YS: What’s the strategy for running a company that has properties with employees, freelancers, or consultants in different places?
AA: It’s really about creating systems, efficiencies, and like-minded people. That’s the real truth. So, you really have to start from the top. I know many people that have way more properties than me in many different states, but their management skills are horrible. They don’t acquire well, they don’t underwrite well, whatever it may be. So, it’s really having the same like-minded people and systems efficiencies, such as having Google Drive, where everybody can work live through Google Docs, Dropbox, DocuSign, and you could run everything remotely. But you have to create your team as well, which is very hard. All my properties are third party property management, and eventually, the idea is to become our own property management. We have Ohio, Connecticut, and now we’re moving to Michigan. And the idea is not to get the other 47 states. The goal right now is to build a portfolio in each of these states and particular cities, and to analyze every town wherever we are. And then we create relationships with realtors, with property management companies, with contractors, and we create WhatsApp groups per state with a realtor that’s affiliated to each one. That’s where you ultimately want to build that team.
It’s hard. I’m in the midst of hiring 1-2 people right now, and it’s very difficult to find that like-minded person. I’d rather take my time interviewing 30-40 people until I find the right one, instead of having to be constantly re-hiring.
YS: Can you share your tips on delegating efficiently in order to make sure that the people you’re hiring are going to deliver to your standards?
AA: I believe in making tasks, giving timelines, making them accountable, and constantly refocusing on those tasks with weekly or bi-weekly meetings. Also, take the focus off of yourself as the main person. Start putting that accountability and responsibility onto others immediately. And if you notice their leadership skills aren’t enough to complete those tasks, then they might not be qualified to delegate themselves or to take the job. It’s really just changing you mindset by giving things over, and not just by forwarding it via WhatsApp or email. It’s more than that. It’s giving them the leadership skills, the accountability, the tasks, the timelines, the deadlines, and so on.
Always set goals for the team. For example, by early 2023, all the properties have to be 100% occupied. Right now, we’re at like, 85%-90%. That’s a goal. And every week, I’m making my team accountable. Every week. Not every day, which is too much. Not every month, which is too little. It’s just constantly being on top of that, but not obsessive. You have to give your team their space. But there’s a check and balance in place.
YS: What are some tips for setting attainable goals?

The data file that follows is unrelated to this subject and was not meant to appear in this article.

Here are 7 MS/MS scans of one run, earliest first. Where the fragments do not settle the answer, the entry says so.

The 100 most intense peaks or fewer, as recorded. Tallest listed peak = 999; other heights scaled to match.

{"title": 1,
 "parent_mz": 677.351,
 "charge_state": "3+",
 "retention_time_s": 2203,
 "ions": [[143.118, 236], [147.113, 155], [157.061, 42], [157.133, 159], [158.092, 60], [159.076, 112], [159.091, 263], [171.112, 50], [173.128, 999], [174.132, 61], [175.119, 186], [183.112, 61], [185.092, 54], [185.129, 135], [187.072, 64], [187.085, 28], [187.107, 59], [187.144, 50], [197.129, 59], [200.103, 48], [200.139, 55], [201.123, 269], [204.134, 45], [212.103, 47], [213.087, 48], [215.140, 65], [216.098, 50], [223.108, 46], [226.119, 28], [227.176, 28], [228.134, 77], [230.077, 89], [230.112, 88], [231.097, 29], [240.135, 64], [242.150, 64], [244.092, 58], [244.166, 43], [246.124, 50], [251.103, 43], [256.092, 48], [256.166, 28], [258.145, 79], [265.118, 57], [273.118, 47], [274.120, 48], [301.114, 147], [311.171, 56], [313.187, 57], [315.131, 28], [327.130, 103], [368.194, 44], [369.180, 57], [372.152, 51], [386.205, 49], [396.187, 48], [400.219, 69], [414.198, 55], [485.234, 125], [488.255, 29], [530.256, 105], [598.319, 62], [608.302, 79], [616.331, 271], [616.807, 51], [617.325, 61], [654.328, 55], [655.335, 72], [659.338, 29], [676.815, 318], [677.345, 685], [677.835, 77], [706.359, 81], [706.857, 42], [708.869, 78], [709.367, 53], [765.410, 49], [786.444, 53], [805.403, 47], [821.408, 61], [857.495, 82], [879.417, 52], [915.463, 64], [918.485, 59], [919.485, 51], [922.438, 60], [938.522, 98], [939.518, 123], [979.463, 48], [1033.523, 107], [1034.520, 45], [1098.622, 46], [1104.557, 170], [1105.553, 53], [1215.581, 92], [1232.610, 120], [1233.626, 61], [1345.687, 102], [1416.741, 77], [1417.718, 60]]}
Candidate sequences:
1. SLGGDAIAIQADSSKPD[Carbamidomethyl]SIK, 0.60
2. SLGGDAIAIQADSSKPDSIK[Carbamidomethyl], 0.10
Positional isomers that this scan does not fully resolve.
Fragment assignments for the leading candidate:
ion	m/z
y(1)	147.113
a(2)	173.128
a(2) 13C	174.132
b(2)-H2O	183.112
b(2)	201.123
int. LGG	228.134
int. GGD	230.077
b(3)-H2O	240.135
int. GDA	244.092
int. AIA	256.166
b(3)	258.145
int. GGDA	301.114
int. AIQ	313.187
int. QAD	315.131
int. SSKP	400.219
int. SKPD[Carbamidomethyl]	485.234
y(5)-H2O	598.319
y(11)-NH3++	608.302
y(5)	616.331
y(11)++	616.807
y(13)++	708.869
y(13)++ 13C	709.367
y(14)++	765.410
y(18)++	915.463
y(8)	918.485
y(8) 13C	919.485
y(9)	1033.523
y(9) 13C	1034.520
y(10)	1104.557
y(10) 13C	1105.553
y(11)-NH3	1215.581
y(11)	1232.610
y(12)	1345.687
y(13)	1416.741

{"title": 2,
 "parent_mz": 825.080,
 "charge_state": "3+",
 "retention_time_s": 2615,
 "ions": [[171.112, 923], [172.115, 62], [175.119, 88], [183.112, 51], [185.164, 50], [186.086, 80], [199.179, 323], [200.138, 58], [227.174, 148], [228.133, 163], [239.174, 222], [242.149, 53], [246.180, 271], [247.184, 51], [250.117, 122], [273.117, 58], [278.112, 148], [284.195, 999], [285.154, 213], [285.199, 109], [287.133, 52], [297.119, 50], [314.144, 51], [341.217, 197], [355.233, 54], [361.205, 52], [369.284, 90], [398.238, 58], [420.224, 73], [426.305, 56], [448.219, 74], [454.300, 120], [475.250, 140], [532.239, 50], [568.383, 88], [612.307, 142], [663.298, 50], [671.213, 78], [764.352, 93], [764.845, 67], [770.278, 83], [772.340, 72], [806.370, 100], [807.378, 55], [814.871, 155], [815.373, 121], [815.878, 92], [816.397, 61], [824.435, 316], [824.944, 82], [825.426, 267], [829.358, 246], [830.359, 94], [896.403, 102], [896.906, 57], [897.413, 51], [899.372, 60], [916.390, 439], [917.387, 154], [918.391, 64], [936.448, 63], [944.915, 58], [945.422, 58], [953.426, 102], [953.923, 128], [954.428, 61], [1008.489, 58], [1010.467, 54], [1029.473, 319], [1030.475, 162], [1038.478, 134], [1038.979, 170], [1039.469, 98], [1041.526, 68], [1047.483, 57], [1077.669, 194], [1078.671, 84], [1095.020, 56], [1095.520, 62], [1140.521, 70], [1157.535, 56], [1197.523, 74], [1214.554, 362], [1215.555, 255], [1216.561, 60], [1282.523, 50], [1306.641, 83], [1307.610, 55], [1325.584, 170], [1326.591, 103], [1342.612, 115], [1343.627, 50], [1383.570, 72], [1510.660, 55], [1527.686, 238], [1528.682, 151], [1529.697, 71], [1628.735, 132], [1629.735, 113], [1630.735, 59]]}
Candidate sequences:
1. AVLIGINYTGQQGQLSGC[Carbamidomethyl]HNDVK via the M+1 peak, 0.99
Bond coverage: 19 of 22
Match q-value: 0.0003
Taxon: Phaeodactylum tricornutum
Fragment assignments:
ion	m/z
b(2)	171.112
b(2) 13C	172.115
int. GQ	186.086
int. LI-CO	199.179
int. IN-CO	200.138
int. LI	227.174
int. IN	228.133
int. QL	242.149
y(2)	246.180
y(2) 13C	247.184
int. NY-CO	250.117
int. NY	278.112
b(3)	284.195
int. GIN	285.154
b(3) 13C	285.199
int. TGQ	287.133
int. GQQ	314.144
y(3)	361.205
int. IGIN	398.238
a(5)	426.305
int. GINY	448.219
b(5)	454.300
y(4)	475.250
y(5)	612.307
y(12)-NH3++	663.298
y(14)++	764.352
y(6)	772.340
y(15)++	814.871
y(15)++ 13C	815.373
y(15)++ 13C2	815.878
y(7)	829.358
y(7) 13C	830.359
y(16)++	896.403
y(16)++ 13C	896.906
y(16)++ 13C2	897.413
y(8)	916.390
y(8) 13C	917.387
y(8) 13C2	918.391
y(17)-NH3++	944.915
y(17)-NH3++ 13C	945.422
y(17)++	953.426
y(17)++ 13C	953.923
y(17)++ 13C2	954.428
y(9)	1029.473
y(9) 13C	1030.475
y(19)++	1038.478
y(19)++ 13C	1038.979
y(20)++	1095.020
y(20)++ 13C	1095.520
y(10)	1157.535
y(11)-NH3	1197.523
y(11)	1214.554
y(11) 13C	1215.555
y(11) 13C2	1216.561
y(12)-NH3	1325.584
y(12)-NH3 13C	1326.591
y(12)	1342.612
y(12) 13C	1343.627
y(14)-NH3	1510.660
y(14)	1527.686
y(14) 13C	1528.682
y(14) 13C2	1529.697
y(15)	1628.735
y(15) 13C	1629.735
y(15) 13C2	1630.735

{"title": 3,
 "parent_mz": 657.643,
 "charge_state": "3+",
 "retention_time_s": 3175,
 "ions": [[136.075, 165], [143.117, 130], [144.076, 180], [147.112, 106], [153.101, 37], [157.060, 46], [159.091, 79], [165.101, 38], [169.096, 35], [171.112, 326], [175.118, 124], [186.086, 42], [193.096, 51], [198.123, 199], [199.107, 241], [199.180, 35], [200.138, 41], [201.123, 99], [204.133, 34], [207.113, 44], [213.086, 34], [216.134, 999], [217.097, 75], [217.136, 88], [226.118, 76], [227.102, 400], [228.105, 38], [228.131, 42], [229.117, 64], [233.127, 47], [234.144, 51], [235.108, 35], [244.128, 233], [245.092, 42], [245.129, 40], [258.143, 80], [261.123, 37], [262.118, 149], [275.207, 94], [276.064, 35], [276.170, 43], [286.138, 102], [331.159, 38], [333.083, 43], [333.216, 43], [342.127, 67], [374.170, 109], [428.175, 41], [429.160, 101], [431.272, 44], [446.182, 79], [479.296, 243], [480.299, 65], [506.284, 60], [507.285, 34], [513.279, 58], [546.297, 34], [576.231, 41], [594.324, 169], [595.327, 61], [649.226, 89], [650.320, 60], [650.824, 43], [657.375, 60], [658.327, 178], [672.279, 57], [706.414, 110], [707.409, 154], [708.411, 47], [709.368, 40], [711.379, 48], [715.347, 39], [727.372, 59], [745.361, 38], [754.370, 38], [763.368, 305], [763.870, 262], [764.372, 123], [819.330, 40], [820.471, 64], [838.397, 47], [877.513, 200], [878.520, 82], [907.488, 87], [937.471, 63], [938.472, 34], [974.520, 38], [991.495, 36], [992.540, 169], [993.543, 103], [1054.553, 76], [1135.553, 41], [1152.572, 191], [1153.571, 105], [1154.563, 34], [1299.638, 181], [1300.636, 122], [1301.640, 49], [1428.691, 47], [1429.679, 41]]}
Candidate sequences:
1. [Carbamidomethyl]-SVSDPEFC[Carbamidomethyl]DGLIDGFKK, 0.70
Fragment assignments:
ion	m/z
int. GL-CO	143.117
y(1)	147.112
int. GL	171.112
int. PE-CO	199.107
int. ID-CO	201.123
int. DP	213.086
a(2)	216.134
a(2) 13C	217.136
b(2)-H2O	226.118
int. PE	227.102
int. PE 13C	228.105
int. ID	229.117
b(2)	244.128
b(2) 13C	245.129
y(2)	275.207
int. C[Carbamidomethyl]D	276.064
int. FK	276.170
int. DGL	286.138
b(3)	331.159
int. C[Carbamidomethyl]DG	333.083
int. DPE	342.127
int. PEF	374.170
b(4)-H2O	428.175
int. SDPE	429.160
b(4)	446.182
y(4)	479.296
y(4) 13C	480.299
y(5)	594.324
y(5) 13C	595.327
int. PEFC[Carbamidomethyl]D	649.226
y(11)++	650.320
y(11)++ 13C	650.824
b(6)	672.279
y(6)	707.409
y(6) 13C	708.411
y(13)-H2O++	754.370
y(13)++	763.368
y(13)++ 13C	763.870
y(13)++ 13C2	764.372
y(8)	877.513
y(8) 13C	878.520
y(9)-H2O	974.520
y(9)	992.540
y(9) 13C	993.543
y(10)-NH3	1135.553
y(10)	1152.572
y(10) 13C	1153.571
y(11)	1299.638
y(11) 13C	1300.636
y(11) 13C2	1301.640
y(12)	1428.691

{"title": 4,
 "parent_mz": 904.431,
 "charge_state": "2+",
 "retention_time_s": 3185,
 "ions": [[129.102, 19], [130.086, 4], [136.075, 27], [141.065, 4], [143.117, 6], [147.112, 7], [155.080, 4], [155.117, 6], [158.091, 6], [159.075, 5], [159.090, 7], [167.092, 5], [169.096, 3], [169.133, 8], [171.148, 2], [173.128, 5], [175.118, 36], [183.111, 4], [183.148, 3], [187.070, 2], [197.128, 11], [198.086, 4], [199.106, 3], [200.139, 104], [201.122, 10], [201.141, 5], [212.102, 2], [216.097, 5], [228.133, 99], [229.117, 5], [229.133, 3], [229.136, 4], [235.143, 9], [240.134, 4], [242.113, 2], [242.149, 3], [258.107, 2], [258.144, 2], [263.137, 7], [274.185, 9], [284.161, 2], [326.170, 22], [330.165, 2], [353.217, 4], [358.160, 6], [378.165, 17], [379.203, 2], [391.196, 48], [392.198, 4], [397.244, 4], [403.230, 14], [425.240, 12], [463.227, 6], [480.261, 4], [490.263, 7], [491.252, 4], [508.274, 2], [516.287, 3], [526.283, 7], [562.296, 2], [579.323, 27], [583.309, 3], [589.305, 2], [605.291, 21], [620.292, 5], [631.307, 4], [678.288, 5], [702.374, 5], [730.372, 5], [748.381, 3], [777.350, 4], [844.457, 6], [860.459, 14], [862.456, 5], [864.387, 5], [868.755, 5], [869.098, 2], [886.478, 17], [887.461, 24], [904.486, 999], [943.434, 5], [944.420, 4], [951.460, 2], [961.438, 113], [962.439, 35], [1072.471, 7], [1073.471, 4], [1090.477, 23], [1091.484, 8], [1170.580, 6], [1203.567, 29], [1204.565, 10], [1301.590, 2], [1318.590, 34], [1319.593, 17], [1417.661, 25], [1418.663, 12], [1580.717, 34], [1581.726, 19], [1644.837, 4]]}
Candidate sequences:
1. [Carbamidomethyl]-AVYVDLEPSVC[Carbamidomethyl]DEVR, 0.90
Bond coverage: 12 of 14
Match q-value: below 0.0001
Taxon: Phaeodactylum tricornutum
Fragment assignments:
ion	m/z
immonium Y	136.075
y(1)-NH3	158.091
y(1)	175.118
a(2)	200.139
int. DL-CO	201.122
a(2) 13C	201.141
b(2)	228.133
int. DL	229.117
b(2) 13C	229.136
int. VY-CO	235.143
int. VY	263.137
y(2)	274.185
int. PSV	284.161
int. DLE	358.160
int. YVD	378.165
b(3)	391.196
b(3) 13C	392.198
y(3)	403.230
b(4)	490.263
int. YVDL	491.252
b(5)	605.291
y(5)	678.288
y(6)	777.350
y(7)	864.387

AA: Be realistic. I have another book that I’ve co-authored coming out on the history of Moroccan Jewry. It’s being worked on. I’m overlooking the project. But I can’t say that it’s coming out in 3-6 months. I know that it’s going to take a year. Also, create constant timelines and again. Put a visual in front of your face, through email, phone, whatever it may be. Create realistic goals, and then constantly change those realistic goals. I always print what I’m working on, old-school style. Instead of being on the iPad, I’ll print out the picture of the mock book or building I’m working on, because I truly believe in the Law Of Attraction. If you see it, it will come. Maybe not always, but in my office, I have all my current buildings that we purchased, as well as some future buildings and some future publications. So, I have around eight books in front of my desk that don’t even exist. But at the end of the day, if it’s there, that’s a goal. It’s in front of me, I can’t get rid of it.
You also have to be realistic. I’m not going to come out with eight books in a year. So, it’s over the span of 5-10 years, whatever it may be.
YS: What are your strategies for building a strong team?
I take my time to hire and bring on the right people. It’s more of a long-term goal. I have one particular person who works for me that says, “I don’t ever want to work for anyone else. I’d rather get paid less and be happy than get paid more and be unhappy.” So, that mindset is obviously something that hopefully I’m getting right.
It’s very important to constantly encourage the right people at the right time. You have to constantly be there, pushing them and telling them “great job” for their recent emails, spreadsheets, or whatever it may be. It creates that natural positive environment. Just a simple “thank you” and recognition makes your team feel like they’re in a safe space. And so, their response to that appreciation will be, “I’m going to really work well.” I see the opposite in some companies, where the boss is completely bad at communicating, won’t respond to emails or WhatsApp messages, and won’t acknowledge other people. You don’t always have to praise someone 24/7, but I did a particular job for someone, a large project, and I don’t even think the person ever said, “Thank you.” So, something so simple, just a few simple words, can go a long way.